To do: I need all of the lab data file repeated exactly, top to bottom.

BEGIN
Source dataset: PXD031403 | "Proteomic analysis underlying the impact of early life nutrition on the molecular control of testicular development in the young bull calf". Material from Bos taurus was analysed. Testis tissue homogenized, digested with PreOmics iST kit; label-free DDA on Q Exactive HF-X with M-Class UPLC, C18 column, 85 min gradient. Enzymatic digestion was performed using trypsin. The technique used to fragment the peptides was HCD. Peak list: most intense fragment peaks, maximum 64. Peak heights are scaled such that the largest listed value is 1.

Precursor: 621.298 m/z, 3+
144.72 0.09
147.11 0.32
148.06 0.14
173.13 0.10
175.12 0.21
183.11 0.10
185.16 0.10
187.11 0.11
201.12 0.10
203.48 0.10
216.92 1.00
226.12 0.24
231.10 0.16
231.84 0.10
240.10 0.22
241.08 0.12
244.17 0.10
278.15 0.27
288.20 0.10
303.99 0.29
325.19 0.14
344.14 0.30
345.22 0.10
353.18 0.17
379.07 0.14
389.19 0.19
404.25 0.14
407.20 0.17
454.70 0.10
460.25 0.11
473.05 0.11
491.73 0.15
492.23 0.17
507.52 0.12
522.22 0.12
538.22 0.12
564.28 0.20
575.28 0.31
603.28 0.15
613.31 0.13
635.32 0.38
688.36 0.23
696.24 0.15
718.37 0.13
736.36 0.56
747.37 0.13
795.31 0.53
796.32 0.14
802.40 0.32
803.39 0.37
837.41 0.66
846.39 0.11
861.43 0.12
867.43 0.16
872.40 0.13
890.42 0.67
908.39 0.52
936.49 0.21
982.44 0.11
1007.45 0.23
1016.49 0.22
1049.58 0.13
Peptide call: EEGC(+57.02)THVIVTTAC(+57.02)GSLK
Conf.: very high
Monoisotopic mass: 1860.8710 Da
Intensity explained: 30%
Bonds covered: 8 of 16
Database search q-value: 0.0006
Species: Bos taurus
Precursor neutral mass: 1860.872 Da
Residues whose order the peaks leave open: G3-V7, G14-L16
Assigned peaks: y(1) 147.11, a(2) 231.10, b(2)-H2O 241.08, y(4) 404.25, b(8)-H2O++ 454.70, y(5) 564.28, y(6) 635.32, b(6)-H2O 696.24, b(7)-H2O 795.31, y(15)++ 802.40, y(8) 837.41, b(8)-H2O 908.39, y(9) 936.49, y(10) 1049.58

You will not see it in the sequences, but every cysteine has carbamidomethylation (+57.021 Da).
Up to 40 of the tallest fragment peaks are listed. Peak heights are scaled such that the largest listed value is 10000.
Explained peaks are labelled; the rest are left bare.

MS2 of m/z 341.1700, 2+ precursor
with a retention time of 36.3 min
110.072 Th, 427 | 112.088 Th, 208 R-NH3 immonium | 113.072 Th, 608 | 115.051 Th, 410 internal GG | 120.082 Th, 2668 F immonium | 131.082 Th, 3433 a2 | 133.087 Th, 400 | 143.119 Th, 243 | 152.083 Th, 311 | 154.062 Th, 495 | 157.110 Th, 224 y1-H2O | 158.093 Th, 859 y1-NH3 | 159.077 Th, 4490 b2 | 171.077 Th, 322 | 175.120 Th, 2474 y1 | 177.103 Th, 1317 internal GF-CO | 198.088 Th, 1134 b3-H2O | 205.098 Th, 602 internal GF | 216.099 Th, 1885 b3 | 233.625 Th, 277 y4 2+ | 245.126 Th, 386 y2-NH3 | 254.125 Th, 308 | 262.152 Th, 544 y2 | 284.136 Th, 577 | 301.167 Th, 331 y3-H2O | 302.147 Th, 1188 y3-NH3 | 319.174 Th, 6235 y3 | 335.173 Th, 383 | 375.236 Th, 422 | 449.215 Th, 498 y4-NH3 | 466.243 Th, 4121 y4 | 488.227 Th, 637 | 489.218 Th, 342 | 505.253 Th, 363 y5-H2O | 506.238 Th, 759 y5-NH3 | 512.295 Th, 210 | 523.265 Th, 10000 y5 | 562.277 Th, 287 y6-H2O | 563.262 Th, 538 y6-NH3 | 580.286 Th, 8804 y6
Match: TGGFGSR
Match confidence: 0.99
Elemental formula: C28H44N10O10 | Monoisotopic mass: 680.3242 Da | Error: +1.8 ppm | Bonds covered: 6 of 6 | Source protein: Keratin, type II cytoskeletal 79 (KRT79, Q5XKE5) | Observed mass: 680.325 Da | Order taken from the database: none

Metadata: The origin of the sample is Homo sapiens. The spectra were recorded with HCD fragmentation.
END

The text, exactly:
Source dataset: PXD031403 | "Proteomic analysis underlying the impact of early life nutrition on the molecular control of testicular development in the young bull calf". Material from Bos taurus was analysed. Testis tissue homogenized, digested with PreOmics iST kit; label-free DDA on Q Exactive HF-X with M-Class UPLC, C18 column, 85 min gradient. Enzymatic digestion was performed using trypsin. The technique used to fragment the peptides was HCD. Peak list: most intense fragment peaks, maximum 64. Peak heights are scaled such that the largest listed value is 1.

Precursor: 621.298 m/z, 3+
144.72 0.09
147.11 0.32
148.06 0.14
173.13 0.10
175.12 0.21
183.11 0.10
185.16 0.10
187.11 0.11
201.12 0.10
203.48 0.10
216.92 1.00
226.12 0.24
231.10 0.16
231.84 0.10
240.10 0.22
241.08 0.12
244.17 0.10
278.15 0.27
288.20 0.10
303.99 0.29
325.19 0.14
344.14 0.30
345.22 0.10
353.18 0.17
379.07 0.14
389.19 0.19
404.25 0.14
407.20 0.17
454.70 0.10
460.25 0.11
473.05 0.11
491.73 0.15
492.23 0.17
507.52 0.12
522.22 0.12
538.22 0.12
564.28 0.20
575.28 0.31
603.28 0.15
613.31 0.13
635.32 0.38
688.36 0.23
696.24 0.15
718.37 0.13
736.36 0.56
747.37 0.13
795.31 0.53
796.32 0.14
802.40 0.32
803.39 0.37
837.41 0.66
846.39 0.11
861.43 0.12
867.43 0.16
872.40 0.13
890.42 0.67
908.39 0.52
936.49 0.21
982.44 0.11
1007.45 0.23
1016.49 0.22
1049.58 0.13
Peptide call: EEGC(+57.02)THVIVTTAC(+57.02)GSLK
Conf.: very high
Monoisotopic mass: 1860.8710 Da
Intensity explained: 30%
Bonds covered: 8 of 16
Database search q-value: 0.0006
Species: Bos taurus
Precursor neutral mass: 1860.872 Da
Residues whose order the peaks leave open: G3-V7, G14-L16
Assigned peaks: y(1) 147.11, a(2) 231.10, b(2)-H2O 241.08, y(4) 404.25, b(8)-H2O++ 454.70, y(5) 564.28, y(6) 635.32, b(6)-H2O 696.24, b(7)-H2O 795.31, y(15)++ 802.40, y(8) 837.41, b(8)-H2O 908.39, y(9) 936.49, y(10) 1049.58

You will not see it in the sequences, but every cysteine has carbamidomethylation (+57.021 Da).
Up to 40 of the tallest fragment peaks are listed. Peak heights are scaled such that the largest listed value is 10000.
Explained peaks are labelled; the rest are left bare.

MS2 of m/z 341.1700, 2+ precursor
with a retention time of 36.3 min
110.072 Th, 427 | 112.088 Th, 208 R-NH3 immonium | 113.072 Th, 608 | 115.051 Th, 410 internal GG | 120.082 Th, 2668 F immonium | 131.082 Th, 3433 a2 | 133.087 Th, 400 | 143.119 Th, 243 | 152.083 Th, 311 | 154.062 Th, 495 | 157.110 Th, 224 y1-H2O | 158.093 Th, 859 y1-NH3 | 159.077 Th, 4490 b2 | 171.077 Th, 322 | 175.120 Th, 2474 y1 | 177.103 Th, 1317 internal GF-CO | 198.088 Th, 1134 b3-H2O | 205.098 Th, 602 internal GF | 216.099 Th, 1885 b3 | 233.625 Th, 277 y4 2+ | 245.126 Th, 386 y2-NH3 | 254.125 Th, 308 | 262.152 Th, 544 y2 | 284.136 Th, 577 | 301.167 Th, 331 y3-H2O | 302.147 Th, 1188 y3-NH3 | 319.174 Th, 6235 y3 | 335.173 Th, 383 | 375.236 Th, 422 | 449.215 Th, 498 y4-NH3 | 466.243 Th, 4121 y4 | 488.227 Th, 637 | 489.218 Th, 342 | 505.253 Th, 363 y5-H2O | 506.238 Th, 759 y5-NH3 | 512.295 Th, 210 | 523.265 Th, 10000 y5 | 562.277 Th, 287 y6-H2O | 563.262 Th, 538 y6-NH3 | 580.286 Th, 8804 y6
Match: TGGFGSR
Match confidence: 0.99
Elemental formula: C28H44N10O10 | Monoisotopic mass: 680.3242 Da | Error: +1.8 ppm | Bonds covered: 6 of 6 | Source protein: Keratin, type II cytoskeletal 79 (KRT79, Q5XKE5) | Observed mass: 680.325 Da | Order taken from the database: none

Metadata: The origin of the sample is Homo sapiens. The spectra were recorded with HCD fragmentation.